Instant Pot as Community

We continue with our summer blog series “Perspectives from Anthropology of Food” with this post from Laura Kitchings.  This series presents work written by the students in the summer Anthropology of Food class (ML 641) in which they reflect on current issues, discuss assignments they have worked on, or address topics of particular interest to them.

My participation in the Anthropology of Food course led me to reflect on my participation in the moderated Facebook group, Instant Pot Community. As of June 25th, 2017, the group had 520,441 members.

instant pot community

For those who don’t know, the Instant Pot (produced by the Instant Pot company) is an electronic multi-cooker that acts as a slow cooker, electric pressure cooker, rice cooker, steamer, yogurt maker, and sauté pan, depending on the chosen setting. It features multiple safety features to calm the fears of those who have memories of explosions caused by earlier generations of pressure cookers. Several models of the Instant Pot are available at kitchen and online retailers at various price points, and many are purchased through third party sellers. Breville, All-Clad, and other companies now produce similar products, but what sets the Instant Pot apart is the company’s focus on the creation and moderation of its Facebook community.

On an average day, posts cover a variety of topics related to cooking in the appliance. Sample posts include: a military wife describing the appliance to her deployed husband, a mother asking for advice on preparing meals for a child recently diagnosed with celiac disease, and a question about how to best cook frozen chicken wings in the appliance. Almost all posts receive a reply from another group member within minutes. Throughout the threads, jokes about being a Pot Head abound, specialized terms such as NR (natural release) and PiP cooking (cooking in another container within the appliance) are used, photographs of customized decals placed on the outside of the appliance are shared, and links to amateur YouTube videos of food preparation using the Instant Pot are shared. Four employees of the company moderate the group and regularly close comment threads for inappropriate content.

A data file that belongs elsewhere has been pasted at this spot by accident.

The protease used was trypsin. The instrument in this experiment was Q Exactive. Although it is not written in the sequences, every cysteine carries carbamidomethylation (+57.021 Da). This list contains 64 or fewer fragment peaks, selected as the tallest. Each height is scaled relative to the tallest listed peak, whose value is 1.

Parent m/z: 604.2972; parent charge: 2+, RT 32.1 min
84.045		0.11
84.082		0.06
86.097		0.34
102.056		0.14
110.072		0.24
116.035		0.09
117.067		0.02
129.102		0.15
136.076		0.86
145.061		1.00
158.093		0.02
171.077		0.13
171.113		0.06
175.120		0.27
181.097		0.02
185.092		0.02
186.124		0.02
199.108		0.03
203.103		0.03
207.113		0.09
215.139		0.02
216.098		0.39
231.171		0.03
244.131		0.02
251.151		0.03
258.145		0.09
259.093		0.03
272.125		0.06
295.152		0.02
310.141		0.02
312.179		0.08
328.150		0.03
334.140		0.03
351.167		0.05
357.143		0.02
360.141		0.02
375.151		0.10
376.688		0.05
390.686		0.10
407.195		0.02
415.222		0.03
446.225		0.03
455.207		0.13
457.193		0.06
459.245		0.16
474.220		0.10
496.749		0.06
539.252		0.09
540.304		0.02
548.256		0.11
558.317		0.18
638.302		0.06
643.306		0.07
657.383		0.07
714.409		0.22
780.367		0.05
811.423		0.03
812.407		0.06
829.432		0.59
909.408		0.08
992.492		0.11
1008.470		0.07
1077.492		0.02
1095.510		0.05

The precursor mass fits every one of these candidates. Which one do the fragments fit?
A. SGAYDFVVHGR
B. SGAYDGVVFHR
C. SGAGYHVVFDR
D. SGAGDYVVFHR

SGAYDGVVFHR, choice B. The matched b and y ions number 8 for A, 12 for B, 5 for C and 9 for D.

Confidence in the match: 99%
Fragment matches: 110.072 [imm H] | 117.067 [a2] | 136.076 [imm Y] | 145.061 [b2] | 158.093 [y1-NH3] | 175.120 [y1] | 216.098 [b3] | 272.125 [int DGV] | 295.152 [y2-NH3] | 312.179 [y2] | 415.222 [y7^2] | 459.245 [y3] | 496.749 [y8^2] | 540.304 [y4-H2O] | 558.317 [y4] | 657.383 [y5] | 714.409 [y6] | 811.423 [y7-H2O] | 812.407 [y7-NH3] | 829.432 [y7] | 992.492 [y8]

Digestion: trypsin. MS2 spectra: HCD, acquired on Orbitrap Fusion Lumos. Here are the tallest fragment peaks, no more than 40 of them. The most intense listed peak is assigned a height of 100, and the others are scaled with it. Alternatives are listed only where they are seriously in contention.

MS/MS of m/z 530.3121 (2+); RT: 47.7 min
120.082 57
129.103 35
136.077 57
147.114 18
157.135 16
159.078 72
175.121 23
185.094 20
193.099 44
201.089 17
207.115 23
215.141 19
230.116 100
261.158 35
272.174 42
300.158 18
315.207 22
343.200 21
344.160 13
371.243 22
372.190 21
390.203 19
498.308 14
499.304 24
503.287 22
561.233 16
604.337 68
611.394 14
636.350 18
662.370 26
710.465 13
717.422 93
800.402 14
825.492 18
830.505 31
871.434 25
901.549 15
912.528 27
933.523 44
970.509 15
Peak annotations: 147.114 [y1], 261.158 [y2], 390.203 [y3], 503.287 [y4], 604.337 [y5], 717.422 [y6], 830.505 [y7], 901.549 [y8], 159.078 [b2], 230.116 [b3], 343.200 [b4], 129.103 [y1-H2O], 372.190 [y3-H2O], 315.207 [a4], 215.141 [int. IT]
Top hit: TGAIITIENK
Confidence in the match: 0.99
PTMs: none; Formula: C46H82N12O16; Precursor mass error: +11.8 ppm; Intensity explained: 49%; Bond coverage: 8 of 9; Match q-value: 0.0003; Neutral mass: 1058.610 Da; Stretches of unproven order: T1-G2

In the class we discussed the practice of “doing-cooking” from Luce Giard’s chapter on “Gesture Sequences” in the larger work, The Practice of Everyday Life by Certeau, Giard, and Mayol (1998). In this chapter, Giard discusses how daily cooking involves both the mind and body. She discusses how the mind works to organize, make decisions, improvise, and a host of other activities, while the body mixes, stirs, and performs the actions needed for cooking. For me, this article contextualizes the number of posts from people trying to multi-task while cooking. As shown by Giard, the mind and body are already fully occupied during the process of planning a meal and cooking. People post about being interrupted while cooking to breastfeed their children, about dogs who need to be taken outside, children working on homework, and numerous other daily realities. Members of the Facebook community post about how the Instant Pot allows them to take fewer physical actions during the creation of a meal, and also how the Keep Warm function of the Instant Pot means that even if the dish is finished, it does not need to be eaten immediately. People also post about how the food cooking in the Instant Pot does not need to be monitored (or, as referred to in posts, “Baby-Sat”) while cooking. So the cooks can physically and/or mentally attend to other tasks while the food cooks without a risk of burning or kitchen fire. Other posts share recipes related to a variety of diets, or express budgetary concerns. This assists with the mental decisions needed to create a meal within the dietary needs and budget of the particular household.